Why Does Jesus Have To Mess Things Up?

Everyone says Jesus does great stuff for us but I have some doubts. Sometimes he just doesn’t understand the great things we are doing for him.

We have systems we have established and they suit us. We have built an ideal structure to serve our purposes and it works for us. We don’t see anything wrong with it and we love the way it benefits and reinforces our position and status. It’s true that some people complain about what we do and the way we do it but they just need to accept that this is how it needs to be. We have the authority on our side, we make the rules and so naturally we get some benefits.

So why does Jesus have to mess things up? Why can’t he just leave us alone to get on with keeping things running smoothly and pleasing God our way?

It didn’t take Jesus long to irritate the establishment guys after he made his grand entry into Jerusalem. The common people welcomed him but the guys who ran things realized that he was nothing but trouble.  Sure enough, he couldn’t resist messing with the established order. He dared to go to the Temple and create a scene. He took issue with how they had set up their smooth operations.

Luca Giordano - Christ Cleansing the Temple - ...

Luca Giordano - Christ Cleansing the Temple - WGA09000 (Photo credit: Wikipedia)

They had taken care to set up a system so that people would find it easy to worship God. People had to come a long distance to visit the Temple and to make it easier they provided “convenience stores” in the Temple courtyard. Convenience costs so the charges reflected the need to cover costs and make some profit (it was small amounts of profit to begin with but it grew as time went by. ) Oh sure, some people complained a bit about the prices and others objected to the low quality but that’s just the way it is with people; you can never please them all.

Well what does that old event have to do with us today. We don’t have a Temple and we don’t sell sacrifices any more. But we do have “systems” which we’ve set up and justify by saying they help people. They also help us and that’s where the problems begin. It doesn’t take long for us to distort our “help” for others so that we become the main beneficiaries. Most times we’re not so crass that we do it with taking monetary profits – there are other ways to benefit.  We take profit by way of building our status and reputation. What we don’t get in money we get in boosted pride. We build bigger buildings and flashier ministries and before long we have set up a system that needs to be fed and maintained. We say it is for God and God’s work but it goes far beyond the requirements of simple worship. Convenience costs and so does our monolithic empire. Money that could be spent on effective ministry gets sucked up in mortgages and maintenance, our pastors and staff spend their time rushing after material things and there is no time for the spiritual support we promised to deliver. Our churches become political animals demanding constant feeding and support. We feel good about the wonderful ministries we have created but Jesus shakes his head.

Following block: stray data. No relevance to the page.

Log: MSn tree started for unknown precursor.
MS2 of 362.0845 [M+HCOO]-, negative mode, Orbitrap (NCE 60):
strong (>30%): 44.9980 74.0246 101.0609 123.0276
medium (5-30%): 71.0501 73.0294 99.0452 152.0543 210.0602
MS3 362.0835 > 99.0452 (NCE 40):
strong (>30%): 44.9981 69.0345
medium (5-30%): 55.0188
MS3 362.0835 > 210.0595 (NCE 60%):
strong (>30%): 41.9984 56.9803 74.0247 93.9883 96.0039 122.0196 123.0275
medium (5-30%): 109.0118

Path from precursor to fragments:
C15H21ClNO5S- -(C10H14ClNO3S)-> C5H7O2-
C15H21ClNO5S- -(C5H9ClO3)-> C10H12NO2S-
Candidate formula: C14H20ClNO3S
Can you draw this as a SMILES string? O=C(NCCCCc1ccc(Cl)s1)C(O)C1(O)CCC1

Face it, we so easily lose the trail. We set out to serve God and end up serving stuff; we pitch ideals about helping people but they get forgotten as our focus moves to physical objects and esteem.  We begin with a desire to serve God’s people but we end up needing them to serve us.

No one is more amazed to hear that we are no longer serving God than us. We get hurt by such suggestions and we leap to our own defense but the reality is that we have little of lasting value to show for our efforts. Self-service and bondage to material items rob us of our impact. Our temporal gains don’t stand the test of eternity and crumble away.

Jesus got too drastic! He busted up the Temple convenience stores, and held an embarrassing demonstration by angrily yelling, “My house will be called a house of prayer but you have made it a den of robbers!”

What he meant was that his plan for ministry was to connect people with God, teaching and facilitating communication and relationship with God. Instead, the religious hot shots had made ministry all about themselves and their profits; they didn’t give a rip about connection with God (despite what they said) and instead made the people their victims and took whatever they could offer to serve their own ends.

Understandably, the establishment guys took umbrage at his accusations and the way he messed up their convenience stores. He was challenging the established order and this riled them. They could have considered what he said and changed what they did but instead they rejected his  accusation and seethed with humiliation and anger. This was the wrong response.

What would he do with most of our ministries today? Do they serve the purpose of connecting people to God or have they become an end in themselves? If we lost all our assets would we also lose our ministries?

About CiteSimon

Sometimes we find the "right answers" but maybe it's the struggle of discovery that helps us grow most.

Posted on April 4, 2012, in Active faith and tagged , , , , , , , , . Bookmark the permalink. 1 Comment.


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